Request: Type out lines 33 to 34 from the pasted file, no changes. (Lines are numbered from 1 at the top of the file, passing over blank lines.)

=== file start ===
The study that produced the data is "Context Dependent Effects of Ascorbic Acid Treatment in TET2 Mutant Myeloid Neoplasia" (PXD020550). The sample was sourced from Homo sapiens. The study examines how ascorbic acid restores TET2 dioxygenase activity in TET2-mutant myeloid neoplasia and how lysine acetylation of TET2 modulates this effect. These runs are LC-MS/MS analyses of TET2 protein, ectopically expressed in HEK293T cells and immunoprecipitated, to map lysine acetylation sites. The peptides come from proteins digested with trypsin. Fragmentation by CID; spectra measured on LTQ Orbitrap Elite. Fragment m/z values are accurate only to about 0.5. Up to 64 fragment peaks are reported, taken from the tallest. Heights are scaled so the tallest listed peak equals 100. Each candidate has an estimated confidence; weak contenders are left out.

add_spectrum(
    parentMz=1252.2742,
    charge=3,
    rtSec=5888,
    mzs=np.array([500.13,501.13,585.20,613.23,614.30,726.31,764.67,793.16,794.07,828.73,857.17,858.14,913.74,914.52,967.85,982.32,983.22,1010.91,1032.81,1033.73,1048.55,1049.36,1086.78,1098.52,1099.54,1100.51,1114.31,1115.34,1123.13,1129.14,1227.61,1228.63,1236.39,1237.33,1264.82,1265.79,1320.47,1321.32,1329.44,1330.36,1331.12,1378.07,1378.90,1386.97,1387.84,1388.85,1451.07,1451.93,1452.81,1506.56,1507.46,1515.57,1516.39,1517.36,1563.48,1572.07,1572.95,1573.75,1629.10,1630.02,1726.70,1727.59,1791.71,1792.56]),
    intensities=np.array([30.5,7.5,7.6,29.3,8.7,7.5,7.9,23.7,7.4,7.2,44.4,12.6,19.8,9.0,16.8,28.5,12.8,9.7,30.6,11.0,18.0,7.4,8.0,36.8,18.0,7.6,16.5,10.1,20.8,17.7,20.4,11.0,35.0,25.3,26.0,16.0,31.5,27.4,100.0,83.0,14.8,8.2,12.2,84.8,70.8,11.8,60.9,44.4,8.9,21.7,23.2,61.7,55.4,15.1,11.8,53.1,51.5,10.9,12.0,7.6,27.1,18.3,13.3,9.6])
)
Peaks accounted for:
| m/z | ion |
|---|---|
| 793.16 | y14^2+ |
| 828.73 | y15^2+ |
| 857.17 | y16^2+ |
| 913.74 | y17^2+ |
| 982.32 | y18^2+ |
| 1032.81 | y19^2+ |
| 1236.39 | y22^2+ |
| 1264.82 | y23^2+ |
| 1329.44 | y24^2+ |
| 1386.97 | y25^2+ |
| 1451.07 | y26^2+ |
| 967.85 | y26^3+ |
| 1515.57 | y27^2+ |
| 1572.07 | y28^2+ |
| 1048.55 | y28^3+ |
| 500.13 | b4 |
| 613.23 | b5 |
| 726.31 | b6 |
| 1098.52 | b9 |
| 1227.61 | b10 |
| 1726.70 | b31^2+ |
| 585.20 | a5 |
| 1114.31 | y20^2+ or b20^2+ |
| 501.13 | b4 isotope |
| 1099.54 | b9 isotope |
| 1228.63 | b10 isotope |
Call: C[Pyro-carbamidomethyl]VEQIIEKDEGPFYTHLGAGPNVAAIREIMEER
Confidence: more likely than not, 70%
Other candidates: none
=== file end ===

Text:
| 585.20 | a5 |
| 1114.31 | y20^2+ or b20^2+ |